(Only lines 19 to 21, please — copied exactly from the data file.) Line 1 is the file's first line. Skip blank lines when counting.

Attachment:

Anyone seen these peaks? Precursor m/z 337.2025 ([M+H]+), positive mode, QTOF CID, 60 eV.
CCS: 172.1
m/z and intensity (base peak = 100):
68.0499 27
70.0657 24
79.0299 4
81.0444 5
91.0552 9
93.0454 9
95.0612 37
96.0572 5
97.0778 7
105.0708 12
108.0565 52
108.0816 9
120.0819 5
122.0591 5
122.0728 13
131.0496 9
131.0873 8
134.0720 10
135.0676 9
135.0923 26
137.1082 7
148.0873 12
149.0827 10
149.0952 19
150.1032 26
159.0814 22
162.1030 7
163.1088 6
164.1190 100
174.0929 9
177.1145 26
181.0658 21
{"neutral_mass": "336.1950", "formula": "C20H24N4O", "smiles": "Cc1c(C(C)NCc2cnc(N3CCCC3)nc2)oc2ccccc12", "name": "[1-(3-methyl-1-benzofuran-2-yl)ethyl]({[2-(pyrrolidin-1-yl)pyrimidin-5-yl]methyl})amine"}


131.0496 9
131.0873 8
134.0720 10